Suicide Rate and Causes of Suicide Among Officers

Police Officer suicide is a topic that is often ignored in law enforcement circles. Acknowledgment that police officers commit suicide as a result of stresses on the job is often ignored. It would be considered poor public policy to release such information that might undermine public trust in the ability of officers to perform their duties. However, it is even a greater atrocity to ignore the issue.

One of the key stressors found to affect police officers in a serious manner is when a perpetrator uses them as a means to commit their own suicide (Brown, 2003). When an officer is used as the means to assist another in their own suicide, it can lead to the development of Post Traumatic Stress Disorder (PTSD). Police officers are expected to put on an air of "being OK" even after an event that harms them deeply (Brown, 2003). However, many times after a traumatic incident on the job they are no OK, they are seriously mentally compromised. Yet, they face stigma if they admit their problems and seek help (Brown, 2003).

Suicide among police officers occurs for the same reason that it occurs in anyone else. When the pain exceeds the person's coping resources, they are in danger of committing suicide (Metanoia.org, 2006). One differences between police stress and the stress of others is that police stress is chronic. Another thing that makes it different is that is not always so obvious. Police officers are expected to be able to handle situations on a daily basis that would be considered a traumatic event for the average citizen. Every time they make a traffic stop or confront someone, they run the risk of injury or death.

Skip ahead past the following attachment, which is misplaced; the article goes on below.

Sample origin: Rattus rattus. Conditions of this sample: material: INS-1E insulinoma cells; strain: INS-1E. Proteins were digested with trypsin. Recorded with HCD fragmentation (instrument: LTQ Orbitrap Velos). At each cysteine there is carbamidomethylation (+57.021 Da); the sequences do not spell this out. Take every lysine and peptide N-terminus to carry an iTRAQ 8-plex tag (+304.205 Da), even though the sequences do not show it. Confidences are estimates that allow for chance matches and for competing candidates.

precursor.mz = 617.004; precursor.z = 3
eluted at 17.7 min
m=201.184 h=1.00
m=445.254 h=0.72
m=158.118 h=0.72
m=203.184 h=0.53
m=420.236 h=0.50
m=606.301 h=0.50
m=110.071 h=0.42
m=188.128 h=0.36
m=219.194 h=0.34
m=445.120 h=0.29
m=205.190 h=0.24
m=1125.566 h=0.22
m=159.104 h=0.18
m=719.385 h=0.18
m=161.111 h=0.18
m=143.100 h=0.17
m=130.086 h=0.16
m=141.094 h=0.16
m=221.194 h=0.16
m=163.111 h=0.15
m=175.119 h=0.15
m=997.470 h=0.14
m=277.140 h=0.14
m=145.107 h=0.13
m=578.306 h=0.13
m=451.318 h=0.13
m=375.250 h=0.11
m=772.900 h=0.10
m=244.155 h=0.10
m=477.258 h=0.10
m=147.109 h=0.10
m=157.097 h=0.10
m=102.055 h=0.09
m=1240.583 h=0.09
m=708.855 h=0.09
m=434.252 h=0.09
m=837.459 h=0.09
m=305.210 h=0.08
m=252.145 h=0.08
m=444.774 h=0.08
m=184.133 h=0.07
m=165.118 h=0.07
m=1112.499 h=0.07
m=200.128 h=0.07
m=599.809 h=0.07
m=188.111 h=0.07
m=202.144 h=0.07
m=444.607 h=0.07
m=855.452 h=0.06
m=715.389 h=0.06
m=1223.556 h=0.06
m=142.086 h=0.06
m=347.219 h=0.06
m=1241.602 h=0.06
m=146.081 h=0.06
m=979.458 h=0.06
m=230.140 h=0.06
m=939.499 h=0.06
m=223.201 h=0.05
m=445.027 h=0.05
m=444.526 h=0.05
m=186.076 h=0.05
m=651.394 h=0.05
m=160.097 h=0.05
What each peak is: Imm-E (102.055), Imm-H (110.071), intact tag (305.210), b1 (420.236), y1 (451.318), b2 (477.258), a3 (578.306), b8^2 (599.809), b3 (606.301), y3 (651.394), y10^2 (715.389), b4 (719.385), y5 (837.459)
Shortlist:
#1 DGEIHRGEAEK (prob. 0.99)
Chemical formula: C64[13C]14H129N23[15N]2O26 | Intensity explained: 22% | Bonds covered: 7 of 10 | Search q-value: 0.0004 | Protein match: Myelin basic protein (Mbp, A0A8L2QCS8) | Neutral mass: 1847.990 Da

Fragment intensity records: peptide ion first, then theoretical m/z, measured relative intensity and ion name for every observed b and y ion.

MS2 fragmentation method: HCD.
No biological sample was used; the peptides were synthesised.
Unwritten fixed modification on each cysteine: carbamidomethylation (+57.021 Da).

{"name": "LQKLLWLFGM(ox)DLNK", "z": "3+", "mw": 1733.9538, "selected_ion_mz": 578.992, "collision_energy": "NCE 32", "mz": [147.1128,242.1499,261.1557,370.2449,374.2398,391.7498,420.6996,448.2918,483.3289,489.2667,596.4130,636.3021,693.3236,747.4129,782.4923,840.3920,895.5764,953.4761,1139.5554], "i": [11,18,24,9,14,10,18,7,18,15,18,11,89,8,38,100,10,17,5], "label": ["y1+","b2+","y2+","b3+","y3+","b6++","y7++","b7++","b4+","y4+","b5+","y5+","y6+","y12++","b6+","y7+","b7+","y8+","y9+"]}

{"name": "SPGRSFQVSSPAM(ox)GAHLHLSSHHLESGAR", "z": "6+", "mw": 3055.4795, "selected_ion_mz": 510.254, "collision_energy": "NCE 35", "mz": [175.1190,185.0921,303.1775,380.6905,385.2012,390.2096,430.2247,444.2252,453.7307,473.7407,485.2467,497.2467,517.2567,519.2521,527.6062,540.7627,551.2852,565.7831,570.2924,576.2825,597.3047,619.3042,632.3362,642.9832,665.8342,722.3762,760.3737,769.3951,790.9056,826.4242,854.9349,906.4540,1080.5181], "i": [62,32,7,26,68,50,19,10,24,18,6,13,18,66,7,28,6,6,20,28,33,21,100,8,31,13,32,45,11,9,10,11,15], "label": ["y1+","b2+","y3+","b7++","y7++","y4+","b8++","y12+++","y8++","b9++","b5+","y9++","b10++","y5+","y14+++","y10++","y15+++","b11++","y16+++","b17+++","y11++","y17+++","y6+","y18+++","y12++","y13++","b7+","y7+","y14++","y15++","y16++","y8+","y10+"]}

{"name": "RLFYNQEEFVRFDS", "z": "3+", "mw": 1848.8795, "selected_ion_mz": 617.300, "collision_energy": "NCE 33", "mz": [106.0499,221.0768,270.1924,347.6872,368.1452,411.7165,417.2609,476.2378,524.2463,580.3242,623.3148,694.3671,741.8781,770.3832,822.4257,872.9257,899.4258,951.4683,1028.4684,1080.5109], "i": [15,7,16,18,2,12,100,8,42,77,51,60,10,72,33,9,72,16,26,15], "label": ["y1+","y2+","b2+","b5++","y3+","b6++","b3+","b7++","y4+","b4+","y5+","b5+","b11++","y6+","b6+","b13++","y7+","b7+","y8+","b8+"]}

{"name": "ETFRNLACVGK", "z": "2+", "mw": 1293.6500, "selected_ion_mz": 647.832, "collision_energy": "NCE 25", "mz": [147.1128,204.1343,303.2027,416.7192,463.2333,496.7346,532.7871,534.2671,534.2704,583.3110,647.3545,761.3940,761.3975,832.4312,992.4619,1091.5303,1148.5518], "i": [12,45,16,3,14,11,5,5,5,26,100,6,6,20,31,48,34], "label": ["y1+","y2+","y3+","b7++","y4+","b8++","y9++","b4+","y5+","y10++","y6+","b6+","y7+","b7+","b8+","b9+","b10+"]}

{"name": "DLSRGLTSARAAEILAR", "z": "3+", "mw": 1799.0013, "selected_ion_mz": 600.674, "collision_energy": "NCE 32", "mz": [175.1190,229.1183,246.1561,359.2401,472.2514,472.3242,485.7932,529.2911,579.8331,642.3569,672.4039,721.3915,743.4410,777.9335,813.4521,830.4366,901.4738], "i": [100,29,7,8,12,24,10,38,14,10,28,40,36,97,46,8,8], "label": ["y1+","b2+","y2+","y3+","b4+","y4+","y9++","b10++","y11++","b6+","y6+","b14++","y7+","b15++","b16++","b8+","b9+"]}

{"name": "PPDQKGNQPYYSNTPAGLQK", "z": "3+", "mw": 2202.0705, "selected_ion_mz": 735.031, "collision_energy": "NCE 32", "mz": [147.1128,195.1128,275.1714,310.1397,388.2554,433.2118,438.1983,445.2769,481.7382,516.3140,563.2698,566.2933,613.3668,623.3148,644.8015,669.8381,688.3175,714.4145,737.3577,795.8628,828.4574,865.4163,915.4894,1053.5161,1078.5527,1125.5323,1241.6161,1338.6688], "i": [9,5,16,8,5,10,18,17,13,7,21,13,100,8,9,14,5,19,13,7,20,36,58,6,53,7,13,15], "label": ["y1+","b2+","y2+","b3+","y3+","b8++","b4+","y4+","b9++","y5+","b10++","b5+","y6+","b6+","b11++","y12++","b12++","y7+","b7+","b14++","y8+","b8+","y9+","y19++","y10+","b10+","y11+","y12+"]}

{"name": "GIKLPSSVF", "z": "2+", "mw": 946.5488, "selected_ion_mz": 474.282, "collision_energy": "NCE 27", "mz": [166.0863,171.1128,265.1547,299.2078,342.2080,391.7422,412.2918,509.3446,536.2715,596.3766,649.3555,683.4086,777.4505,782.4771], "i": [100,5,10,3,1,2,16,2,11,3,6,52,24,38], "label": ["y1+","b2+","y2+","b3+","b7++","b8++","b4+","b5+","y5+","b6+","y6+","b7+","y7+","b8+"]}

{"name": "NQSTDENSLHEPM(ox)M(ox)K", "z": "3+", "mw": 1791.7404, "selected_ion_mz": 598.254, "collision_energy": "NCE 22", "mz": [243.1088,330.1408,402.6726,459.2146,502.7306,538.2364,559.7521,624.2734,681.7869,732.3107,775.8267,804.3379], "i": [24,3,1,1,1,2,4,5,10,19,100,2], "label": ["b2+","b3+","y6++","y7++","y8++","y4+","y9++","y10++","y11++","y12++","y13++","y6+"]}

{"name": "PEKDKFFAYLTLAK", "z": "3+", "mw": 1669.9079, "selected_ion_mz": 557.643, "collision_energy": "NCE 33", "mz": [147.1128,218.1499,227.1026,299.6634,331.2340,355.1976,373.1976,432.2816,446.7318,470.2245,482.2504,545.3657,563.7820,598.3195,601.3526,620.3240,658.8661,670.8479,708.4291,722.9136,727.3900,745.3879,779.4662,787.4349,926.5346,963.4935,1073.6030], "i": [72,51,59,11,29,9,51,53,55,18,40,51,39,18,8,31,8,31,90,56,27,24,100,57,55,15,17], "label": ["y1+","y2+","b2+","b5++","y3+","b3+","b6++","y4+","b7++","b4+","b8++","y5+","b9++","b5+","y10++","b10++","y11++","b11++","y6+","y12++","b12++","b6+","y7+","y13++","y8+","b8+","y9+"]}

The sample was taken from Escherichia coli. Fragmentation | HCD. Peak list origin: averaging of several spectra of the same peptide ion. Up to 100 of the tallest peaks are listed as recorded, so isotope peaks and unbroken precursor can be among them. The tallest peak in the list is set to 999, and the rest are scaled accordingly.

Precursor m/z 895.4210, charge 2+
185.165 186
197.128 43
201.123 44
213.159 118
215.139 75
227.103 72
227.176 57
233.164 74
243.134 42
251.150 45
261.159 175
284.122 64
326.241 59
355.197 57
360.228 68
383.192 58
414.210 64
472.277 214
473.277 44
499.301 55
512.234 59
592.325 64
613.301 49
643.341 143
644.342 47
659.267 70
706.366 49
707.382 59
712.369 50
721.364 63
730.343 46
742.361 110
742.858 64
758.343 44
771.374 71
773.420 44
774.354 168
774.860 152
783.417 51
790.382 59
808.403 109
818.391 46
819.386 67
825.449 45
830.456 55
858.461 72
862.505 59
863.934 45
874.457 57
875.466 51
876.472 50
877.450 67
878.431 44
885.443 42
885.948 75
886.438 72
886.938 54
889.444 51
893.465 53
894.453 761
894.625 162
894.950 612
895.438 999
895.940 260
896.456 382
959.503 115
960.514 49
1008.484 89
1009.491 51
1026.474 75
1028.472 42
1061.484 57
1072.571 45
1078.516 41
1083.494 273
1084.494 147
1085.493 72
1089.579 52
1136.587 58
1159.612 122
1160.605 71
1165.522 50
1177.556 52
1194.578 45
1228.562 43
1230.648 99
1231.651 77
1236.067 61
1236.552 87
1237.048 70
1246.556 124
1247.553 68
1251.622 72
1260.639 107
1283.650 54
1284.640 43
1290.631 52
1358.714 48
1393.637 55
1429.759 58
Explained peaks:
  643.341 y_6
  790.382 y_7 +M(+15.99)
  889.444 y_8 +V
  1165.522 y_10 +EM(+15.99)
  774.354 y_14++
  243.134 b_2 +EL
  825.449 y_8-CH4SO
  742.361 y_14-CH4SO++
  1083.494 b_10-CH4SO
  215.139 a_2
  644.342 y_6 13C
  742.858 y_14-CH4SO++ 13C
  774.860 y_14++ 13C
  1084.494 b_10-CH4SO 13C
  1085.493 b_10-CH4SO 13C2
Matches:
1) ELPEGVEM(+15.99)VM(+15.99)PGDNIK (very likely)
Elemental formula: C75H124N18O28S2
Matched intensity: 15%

It might be noted that not all research agrees that suicide rates are higher among police officers. Several studies indicate that these conclusions were based on biased samples and that they cannot be considered conclusive (Curran, 2003). One study by Aamodt & Stalmaker found that police officers are 26% less likely to commit suicide than the general public (Curran, 2003). Although, conflicting statistical evidence exists regarding suicide rates, as compared to the national average, this still does not minimize suicide as a serious consequence of stress among officers.

Divorce Rate and Domestic Violence Among Officers

The stresses that are placed on the police officer do not end when the police officer goes home. Often stresses on the job bleed over into the family after the officer is off duty. Bringing these stresses home can place a strain on relationships. Personal problems and job problems often cannot be distinguished for the police officer. Surveys that investigated the opinions of long-term officers found that there is a general belief that divorce rates are high among officers. However, just as with suicide statistics, there are some that claim no significant increase, as compared to the rest of the population (Curran, 2003). Comparative statistics are lacking in this areas, but it does not minimize the need to address the issue. Perceptions of divorce rates among police officers were exaggerated among police officers that had experienced a divorce themselves (Curran, 2003).